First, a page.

Twitter and Your PLN: One Teacher's Story

Posted by Ashley Proulx on February 27, 2015

I remember driving to work one morning in 2008, vaguely paying attention to the DJ discussing Ashton Kutcher‘s recent Twitter rant about noisy neighbors. I had no idea what Twitter was.I was 25 at the time, right about at the stage in my life where adulthood began to officially set in and my knowledge of all things trendy began to rapidly decrease.

In the car that morning, I didn’t give this “Twitter” a second thought. And then my husband - the man who is anti-social media and all things mainstream - announced he was joining.

Since I wasn’t about to be left in the not-so-trendy dust, I joined Twitter that day. I couldn’t figure out why people would post updates about their most recent latte purchase on Twitter, where an infinite number of strangers could see. And who can consistently and accurately sum up their thoughts in 140 characters or less? (Hint: not this gal.) So, I left Twitter as quickly as I joined, giving the platform the “It’s not you, it’s me” breakup. I simply failed to see the purpose.

Twitter logo

Fast forward to 2012, when I began teaching in a new school district. I started out my first year there as I do every school year – full of hope and excitement and ready to take on the world.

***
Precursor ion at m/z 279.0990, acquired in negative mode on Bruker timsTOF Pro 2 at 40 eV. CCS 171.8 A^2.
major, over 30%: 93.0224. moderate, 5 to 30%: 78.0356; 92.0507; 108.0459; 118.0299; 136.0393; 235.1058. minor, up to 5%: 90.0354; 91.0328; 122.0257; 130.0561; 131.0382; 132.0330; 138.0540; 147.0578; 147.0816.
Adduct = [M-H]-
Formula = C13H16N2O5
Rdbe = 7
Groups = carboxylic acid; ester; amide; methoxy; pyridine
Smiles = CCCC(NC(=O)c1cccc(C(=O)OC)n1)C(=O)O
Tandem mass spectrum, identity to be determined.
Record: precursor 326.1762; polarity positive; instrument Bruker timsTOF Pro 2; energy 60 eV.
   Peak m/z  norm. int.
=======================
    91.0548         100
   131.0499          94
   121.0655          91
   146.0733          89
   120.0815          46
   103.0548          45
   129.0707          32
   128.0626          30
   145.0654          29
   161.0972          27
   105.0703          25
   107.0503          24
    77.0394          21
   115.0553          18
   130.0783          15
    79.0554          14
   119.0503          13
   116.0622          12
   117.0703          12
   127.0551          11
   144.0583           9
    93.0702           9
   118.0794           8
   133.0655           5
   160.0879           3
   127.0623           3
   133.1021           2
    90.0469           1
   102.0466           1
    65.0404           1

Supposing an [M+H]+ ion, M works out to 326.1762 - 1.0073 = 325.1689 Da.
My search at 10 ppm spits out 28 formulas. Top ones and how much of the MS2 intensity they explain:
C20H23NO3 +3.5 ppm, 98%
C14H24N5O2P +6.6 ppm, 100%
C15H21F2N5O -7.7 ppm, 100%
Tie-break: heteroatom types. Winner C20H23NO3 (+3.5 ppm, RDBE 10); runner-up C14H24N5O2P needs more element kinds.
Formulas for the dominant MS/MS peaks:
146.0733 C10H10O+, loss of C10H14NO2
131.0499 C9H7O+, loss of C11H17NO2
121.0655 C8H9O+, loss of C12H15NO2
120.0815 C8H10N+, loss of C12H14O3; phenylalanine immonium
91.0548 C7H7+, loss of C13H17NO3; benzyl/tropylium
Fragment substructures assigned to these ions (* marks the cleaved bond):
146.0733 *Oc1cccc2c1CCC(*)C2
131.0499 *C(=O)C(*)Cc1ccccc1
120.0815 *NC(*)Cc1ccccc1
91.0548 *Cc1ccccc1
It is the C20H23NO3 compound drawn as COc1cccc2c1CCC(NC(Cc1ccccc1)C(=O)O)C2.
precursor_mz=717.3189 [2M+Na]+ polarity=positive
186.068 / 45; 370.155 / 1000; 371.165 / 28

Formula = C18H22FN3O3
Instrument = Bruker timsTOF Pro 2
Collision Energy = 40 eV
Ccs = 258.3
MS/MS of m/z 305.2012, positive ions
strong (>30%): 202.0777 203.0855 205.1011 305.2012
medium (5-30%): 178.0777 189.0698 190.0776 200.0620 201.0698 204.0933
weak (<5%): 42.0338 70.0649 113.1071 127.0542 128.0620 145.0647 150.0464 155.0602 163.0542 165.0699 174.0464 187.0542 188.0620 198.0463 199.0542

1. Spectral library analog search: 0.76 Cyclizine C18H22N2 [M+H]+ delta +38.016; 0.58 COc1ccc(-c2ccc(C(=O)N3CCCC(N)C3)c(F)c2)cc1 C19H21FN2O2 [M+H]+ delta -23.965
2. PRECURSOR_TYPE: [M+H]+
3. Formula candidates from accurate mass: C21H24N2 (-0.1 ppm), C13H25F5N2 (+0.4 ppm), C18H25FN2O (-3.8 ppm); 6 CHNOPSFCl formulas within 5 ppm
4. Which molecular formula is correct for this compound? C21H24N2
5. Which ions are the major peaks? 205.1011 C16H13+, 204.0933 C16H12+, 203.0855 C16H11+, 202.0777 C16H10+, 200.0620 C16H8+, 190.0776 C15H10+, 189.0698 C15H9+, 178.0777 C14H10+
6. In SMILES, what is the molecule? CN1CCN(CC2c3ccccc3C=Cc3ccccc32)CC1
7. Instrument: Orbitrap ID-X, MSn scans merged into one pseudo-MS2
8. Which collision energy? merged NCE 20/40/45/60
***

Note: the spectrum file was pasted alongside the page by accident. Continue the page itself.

A few days into the new year, a fellow educator asked if I participated in “#EdChat” and if I “used Twitter” in developing my “PLN.” I’d never heard of #EdChat, nor did I know what a PLN was. She informed me that my PLN is my Personal Learning Network, and that #EdChat is a weekly “chat” that brings educators together on Twitter from all corners of the globe to discuss a selected topic for the week. My interest was piqued.

That night I logged back on to Twitter for the first time in four years. This time I was determined to stick with it. The learning curve was somewhat steep. Through trial and error I learned what hashtags are – words used to identify topic-specific content - and how to use them to discover ideas for lessons, find fellow teachers who teach the same subjects I do, and how to use different apps. I figured out some best practices for engaging other users - how to reply to, retweet (reposting someone else’s message), and favorite tweets that had content I found useful.

In a world where teachers long for professional development that is meaningful to them right now – for this unit of study, or this group of kids, or this pedagogical concept – Twitter has come to fill a void caused by a lack of time, money, and resources. Through Twitter, for example, I learned about EdCamp, an “un-conference” where teachers and other educators gather and create their own professional development around questions they have or skills they’d like to share with others.